Please welcome Tamar Sloan as our guest today. TamarÂ really struggled writing this bio because she hasnât decided whether sheâs primarily a psychologist who loves writing, or a writer with a lifelong fascination for psychology. Somehow she got lucky enough to do both. Tamar is the author ofÂ the PsychWriter blogâa fun, informative hub of information on character development, the science of story and how to engage readers. She is also a passionate writer of young adult stories of finding love and life beyond your comfort zone: A Moment for Tara and A Prophesy Awakened.
I have two passions in this worldâcapturing life in words, and making a difference to others. Becoming a psychologist and a writer has allowed me to do both.
Â The Top Two Reasons a Reader Will Leave a Bad Review
Personally, I donât leave a review under four stars. I donât want to inflict the pain of rejection and self-doubt on others when art is so subjective. And although constructive feedback is invaluable in growing as a writer, I donât believe it has to be done publicly. On the other hand, I also understand that low-scoring reviews are valuable for other readers. Thatâs the whole point of a reviewâso others can learn from those who have been here before. We do it with cars and vacuum cleaners and hairdressers. So I respect those who leave honest reviews, whether they be five stars or the heart-ripping single stars.
But a lone star staring at you from your screen, harsh words marching beside them, can be crushing. I think itâs important that writers appreciate why someone would take the time to record this, publicly, and irreversibly.
- You forgot who you were writing for.
As a psychologist, I see this in my clients as they sit in the chair and canât figure out why their children are running away, why they canât get that promotion or why their marriage is falling apart. In a nutshell, our egos get in the way. For writers, ego becomes the barrier to a product that ticks ALL the boxes. We believe that our prose is enough, that the three act structure doesnât apply to this masterpiece. We design our own cover. We want to bedazzle the reader with our knowledge of the working parts of an AK-47. We forgo editing in the rush to get our baby onto virtual shelves.
But thatâs not what writing a book is about. Writing a book is about the reader. Not you. Not your creative genius. The reader. Readers are looking for their escapism fix, an emotional rollercoaster, a character they can root for. They are the ones weâre asking to give up their precious, hard won resources up for. Generally, both their time and their money (and even if your book is “permafree,” eventually youâre looking for them to buy one of your books). If weâre asking them to trade their time, time taken away from other pleasures, their family or their sleep, then itâs our responsibility to give them the best experience we can. That means a well-crafted, impressively designed, professionally edited masterpiece.
Skip any of these steps and you risk letting your readers down because you fail to keep your part of the bargain up.
- The reader has a wound.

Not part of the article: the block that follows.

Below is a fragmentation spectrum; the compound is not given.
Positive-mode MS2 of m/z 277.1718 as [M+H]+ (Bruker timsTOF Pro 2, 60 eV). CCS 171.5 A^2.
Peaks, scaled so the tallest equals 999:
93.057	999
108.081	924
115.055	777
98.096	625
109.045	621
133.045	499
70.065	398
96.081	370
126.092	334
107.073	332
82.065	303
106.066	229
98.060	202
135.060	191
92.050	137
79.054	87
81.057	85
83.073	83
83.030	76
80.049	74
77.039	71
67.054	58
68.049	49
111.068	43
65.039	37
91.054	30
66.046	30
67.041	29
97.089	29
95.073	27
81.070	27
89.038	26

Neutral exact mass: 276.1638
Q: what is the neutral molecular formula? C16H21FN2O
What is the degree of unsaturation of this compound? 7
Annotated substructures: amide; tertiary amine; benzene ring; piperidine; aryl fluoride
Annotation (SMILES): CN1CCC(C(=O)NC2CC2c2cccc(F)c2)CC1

I deliberately usedÂ “writer speak” when labelling this, even though our readers are the reality part of the whole writing adventure. I could use psych speak, and call it their maladaptive schema, their core belief, their cognitive distortion, but my fellow writers intuitively know what Iâm talking about when I say wound. Itâs the scars we all carry, the pieces of our past that colour our future. Wounds profoundly affect our emotions, thoughts and behaviours. They cause us to do things that are selfish, thoughtless and sometimes damaging.
The act of ignoring the negative impact our words will have on another, or worse still, deliberately seeking to hurt others, is the product of a wound. Itâs wrong and itâs not okayâthese people are called trolls for a reasonâbut lashing out serves a function for these people.
What Iâm saying is this particular one star scathing review isnât about you. Itâs not a reflection of your writing or the plot/characters/world building that these people seek to tear down. In my world itâs the product of the motto “hurt people hurt people.” Itâs about empowering someone whoâs been disempowered. Itâs about those who feel unseen being seen.
Itâs. Not. About. Your. Writing.
How do you know which one star review is which? That one is a little more difficult to answer. I think those who can smooth the raw edges of the hurt and then step outside of their egos are best able to differentiate.
Does the reader have a point? Deep down, were you worried this was a weakness in your writing? Have they reiterated a sentiment someone else has expressed?
Then itâs possible this reader is in the number one category.
For that scenario, take a deep breath, acknowledge the parts of your craft that are still growing and being refined, then come up with a plan to address that. Maybe a course, some time lost in how-to books, a critique partner. Your writing will be stronger for it, and so will your resilience.
Do the words strike a mismatched chord? Does the reader dislike this genre? Do they even sound like they read the whole book? Have they left other one star reviews?
Ultimately consider what this person is gaining by writing these (scathing) wordsâsuperiority? Notoriety? Power?
If any of these ring true then youâve got a walking wound that is lashing out so they can share their pain. Rail at the unfairness of it all (within the privacy of your walls) then pick up your pen or fire up your computer and keep the passion flowing. This review isnât about your writing.
Have you ever received a one star review? Have you left one? What did you take away from the experience?